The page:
Victim Begins Vigil at Cathedral

Times Staff Writers

The crowds at the Cathedral of Our Lady of the Angels on Palm Sunday mostly ignored him. The weather was threatening to soak him.

That didn’t deter Manuel Vega from beginning what promises to be a lonely eight-day vigil and fast to protest how the Archdiocese of Los Angeles has responded to the allegations of sexual abuse by some of its priests. The 36-year-old Oxnard police officer and Navy reservist, who has said he was abused by a priest when he was a boy, wants to use the holiest week of the Christian calendar as a backdrop.

“What’s one week out of my life?” Vega asked. “This is something I feel I need to do for the other victims. I don’t care if it rains. It’s felt like it was raining inside here ever since I was abused,” he added while tapping his heart.


Vega -- along with other victims, prosecutors and plaintiffs’ attorneys -- say Cardinal Roger M. Mahony’s promises of openness and ministry to sexual abuse victims haven’t matched his actions.

Specifically, Vega wants Mahony to reconsider his decision not to release internal files on priests accused of abuse to prosecutors and plaintiffs’ attorneys. The cardinal has said those documents are constitutionally protected from public disclosure because they involve confidential communications between priests and their superiors.

Thousands of people attended services at the downtown cathedral, but most paid little heed to Vega and the four other protesters, including his parents, who joined him.. For most of the day, they held a giant banner that read: “Innocence is a child’s right. Sexual abuse is not!”

One church usher dashed up to Vega to scold him for daring to protest the church on Palm Sunday. Another man, who gave his name only as Ralph, screamed, “How dare you mock the house of God!”

But there were also a few people who walked by and simply said, “Thank you.” Robert Srampical, 59, of South Pasadena approached Vega to ask a few questions. “If there is a reason for them to be here doing this, it should be brought to notice,” Srampical said. “It shouldn’t be hidden.”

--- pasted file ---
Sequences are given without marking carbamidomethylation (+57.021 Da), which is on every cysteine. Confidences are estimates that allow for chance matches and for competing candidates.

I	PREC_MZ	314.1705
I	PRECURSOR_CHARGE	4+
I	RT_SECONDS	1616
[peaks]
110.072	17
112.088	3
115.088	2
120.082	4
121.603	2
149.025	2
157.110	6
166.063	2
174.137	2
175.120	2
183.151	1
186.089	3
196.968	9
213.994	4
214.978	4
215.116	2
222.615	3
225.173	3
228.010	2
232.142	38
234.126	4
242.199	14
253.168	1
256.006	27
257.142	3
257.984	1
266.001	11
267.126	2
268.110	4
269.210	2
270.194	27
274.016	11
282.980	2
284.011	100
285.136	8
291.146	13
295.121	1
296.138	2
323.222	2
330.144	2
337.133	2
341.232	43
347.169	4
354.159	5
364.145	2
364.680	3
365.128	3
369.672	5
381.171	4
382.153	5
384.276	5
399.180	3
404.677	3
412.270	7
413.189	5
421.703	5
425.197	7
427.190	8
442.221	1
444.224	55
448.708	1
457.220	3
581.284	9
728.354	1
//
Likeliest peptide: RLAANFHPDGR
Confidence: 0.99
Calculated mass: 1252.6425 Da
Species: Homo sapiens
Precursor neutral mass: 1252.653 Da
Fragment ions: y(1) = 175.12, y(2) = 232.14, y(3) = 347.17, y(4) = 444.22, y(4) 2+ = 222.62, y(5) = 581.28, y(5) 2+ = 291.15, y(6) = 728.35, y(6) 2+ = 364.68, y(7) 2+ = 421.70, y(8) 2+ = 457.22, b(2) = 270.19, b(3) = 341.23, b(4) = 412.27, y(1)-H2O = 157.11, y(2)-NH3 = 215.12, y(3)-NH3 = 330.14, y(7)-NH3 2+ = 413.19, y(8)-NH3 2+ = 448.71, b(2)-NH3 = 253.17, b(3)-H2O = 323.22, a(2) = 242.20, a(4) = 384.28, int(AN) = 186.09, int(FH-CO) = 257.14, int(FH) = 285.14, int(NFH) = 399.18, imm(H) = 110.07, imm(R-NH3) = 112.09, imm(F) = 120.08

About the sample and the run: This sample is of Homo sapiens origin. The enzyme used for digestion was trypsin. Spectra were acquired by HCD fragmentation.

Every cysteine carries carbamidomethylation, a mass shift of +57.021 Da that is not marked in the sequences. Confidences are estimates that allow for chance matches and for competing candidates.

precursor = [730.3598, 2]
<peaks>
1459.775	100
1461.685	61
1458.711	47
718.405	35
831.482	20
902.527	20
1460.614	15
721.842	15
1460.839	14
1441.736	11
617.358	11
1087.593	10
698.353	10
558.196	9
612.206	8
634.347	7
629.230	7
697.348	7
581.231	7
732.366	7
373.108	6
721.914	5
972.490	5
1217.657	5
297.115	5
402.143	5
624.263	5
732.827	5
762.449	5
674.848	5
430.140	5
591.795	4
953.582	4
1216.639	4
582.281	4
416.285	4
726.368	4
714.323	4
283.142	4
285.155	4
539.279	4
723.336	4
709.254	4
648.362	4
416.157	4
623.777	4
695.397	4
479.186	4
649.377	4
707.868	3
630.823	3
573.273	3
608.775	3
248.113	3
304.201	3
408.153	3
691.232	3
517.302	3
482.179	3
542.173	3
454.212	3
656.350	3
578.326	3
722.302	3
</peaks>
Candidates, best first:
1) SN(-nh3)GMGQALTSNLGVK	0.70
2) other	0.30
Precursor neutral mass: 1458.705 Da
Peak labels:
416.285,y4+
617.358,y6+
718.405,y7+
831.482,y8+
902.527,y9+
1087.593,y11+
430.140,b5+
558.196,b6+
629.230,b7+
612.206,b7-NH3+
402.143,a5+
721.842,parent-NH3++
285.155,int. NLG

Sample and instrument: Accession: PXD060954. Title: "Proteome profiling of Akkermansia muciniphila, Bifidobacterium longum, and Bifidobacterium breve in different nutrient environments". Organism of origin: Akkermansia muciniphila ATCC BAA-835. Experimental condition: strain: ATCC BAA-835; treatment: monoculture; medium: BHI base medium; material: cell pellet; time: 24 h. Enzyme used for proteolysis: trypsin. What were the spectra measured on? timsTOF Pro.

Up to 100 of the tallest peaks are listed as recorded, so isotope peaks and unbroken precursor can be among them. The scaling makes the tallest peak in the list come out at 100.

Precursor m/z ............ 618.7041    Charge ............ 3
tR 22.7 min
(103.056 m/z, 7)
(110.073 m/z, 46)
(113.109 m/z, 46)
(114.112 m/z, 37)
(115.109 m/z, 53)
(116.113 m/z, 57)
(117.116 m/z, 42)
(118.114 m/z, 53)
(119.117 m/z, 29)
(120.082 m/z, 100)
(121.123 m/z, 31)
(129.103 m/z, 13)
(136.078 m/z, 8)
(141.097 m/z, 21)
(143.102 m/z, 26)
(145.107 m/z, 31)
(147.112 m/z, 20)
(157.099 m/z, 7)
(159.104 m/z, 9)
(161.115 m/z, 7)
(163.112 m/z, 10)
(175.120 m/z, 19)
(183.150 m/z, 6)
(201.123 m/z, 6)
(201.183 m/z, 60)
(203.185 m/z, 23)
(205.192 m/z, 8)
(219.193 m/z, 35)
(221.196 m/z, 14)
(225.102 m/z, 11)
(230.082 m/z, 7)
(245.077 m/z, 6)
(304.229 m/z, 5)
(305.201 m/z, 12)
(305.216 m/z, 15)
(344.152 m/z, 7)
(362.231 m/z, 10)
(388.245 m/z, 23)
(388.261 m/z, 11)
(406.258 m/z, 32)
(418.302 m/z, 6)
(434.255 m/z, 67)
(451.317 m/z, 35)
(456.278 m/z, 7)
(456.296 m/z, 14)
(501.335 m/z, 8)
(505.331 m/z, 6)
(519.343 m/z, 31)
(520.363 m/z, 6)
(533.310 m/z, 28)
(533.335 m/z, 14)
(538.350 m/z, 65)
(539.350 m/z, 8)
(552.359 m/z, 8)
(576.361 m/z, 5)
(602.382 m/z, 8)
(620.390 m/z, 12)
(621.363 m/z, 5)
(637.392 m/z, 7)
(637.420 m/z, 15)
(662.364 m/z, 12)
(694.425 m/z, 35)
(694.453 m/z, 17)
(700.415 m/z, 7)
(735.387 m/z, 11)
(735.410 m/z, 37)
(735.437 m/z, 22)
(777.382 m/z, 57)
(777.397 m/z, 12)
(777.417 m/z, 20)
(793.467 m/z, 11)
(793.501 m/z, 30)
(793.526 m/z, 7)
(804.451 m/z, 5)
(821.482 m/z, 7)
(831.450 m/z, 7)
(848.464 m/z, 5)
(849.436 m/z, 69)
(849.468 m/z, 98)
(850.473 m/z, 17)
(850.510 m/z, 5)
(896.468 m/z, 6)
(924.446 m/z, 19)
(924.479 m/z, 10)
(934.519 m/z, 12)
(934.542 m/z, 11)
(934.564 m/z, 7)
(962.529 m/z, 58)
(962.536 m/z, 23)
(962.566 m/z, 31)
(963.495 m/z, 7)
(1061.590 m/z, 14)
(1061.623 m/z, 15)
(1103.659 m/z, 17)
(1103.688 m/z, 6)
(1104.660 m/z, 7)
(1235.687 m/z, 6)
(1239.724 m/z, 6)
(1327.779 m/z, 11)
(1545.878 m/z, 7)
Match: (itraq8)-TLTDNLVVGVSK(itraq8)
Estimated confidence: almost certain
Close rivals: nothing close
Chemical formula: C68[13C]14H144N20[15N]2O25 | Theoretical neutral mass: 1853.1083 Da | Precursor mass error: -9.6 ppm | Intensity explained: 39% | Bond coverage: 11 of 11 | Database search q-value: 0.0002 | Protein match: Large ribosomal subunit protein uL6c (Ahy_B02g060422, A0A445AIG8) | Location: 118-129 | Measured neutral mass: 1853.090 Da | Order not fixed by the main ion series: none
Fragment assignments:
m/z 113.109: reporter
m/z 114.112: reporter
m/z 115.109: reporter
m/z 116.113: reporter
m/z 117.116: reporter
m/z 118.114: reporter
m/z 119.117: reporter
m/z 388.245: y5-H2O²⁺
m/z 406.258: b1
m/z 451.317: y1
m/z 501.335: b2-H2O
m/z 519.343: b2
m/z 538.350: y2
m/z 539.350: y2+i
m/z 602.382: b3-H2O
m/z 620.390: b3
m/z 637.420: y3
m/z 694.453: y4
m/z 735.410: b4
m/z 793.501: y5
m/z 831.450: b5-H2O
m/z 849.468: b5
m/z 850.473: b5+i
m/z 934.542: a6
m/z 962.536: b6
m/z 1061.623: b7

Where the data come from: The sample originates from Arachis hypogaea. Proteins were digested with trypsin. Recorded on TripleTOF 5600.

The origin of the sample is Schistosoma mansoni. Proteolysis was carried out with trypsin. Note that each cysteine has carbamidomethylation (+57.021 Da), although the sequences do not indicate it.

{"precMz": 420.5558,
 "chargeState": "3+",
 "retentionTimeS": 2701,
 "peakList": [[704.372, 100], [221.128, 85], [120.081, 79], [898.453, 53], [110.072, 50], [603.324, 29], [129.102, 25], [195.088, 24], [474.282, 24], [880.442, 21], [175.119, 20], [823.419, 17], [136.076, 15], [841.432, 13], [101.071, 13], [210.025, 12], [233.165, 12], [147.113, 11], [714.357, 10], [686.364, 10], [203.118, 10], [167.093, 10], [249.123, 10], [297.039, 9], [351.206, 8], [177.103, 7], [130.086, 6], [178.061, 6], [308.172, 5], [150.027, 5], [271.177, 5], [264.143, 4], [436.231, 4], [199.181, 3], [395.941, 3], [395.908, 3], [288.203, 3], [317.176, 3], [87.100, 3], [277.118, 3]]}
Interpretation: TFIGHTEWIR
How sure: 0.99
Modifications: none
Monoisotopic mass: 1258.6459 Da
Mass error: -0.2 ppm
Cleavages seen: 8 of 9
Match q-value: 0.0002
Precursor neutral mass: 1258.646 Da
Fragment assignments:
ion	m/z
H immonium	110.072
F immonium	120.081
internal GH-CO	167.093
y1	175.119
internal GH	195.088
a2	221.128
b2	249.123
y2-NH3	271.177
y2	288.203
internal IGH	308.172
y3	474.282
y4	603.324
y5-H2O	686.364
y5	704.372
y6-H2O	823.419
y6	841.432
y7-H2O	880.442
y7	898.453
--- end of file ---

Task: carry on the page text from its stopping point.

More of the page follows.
Word of Vega’s vigil has also spread among the local network of sexual abuse victims, many of whom plan to join him for parts of the week. State Sen. Joe Dunn (D-Santa Ana) said he will stand in solidarity with Vega on Tuesday.


Church officials asked Vega not to protest on the cathedral plaza, but invited him to use the cafeteria and restrooms at the church, said Tod Tamberg, the archdiocese’s spokesman.

Vega said he was grateful for the offer, but plans to spend the next week sitting or standing on the sidewalk outside the entrance to the plaza on Temple Street. He said he brought a rain suit, as well as some bread in case he begins feeling ill. He’s worried less about the weather and more about the cathedral’s bells that he fears may ring loudly throughout the night.

Vega alleged in May in a class-action lawsuit against the archdiocese that he and nine others were sexually abused by Father Fidencio Silva at an Oxnard parish from 1979 to 1986. Silva is a priest from the Missionary of the Holy Spirit order, and was last seen in Mexico in 2002. The priest was charged last month by Ventura County authorities with 25 felony counts of child molestation.

Since filing the suit, Vega has become one of California’s most effective victims’ rights advocates, largely because of his background.

Married and the father of two, Vega served in the Marine Corps for 8 1/2 years and won the Navy and Marine Corps Medal for Heroism, the service’s highest peacetime award. He was also named police officer of the year in Oxnard in 2000.

His lobbying efforts helped win the unanimous passage of two laws that ease statute of limitations problems for victims of sexual abuse.


Vega said one key day of his vigil will be today, when priests from the archdiocese’s 290 parishes come to the cathedral to have Mahony bless oils that will be used for church ceremonies in the next year.

“I would love the priests to join me,” he said. “This is an opportunity to start winning back the church. I was born a Catholic, I’ll die a Catholic and I’m not interested in switching religions.”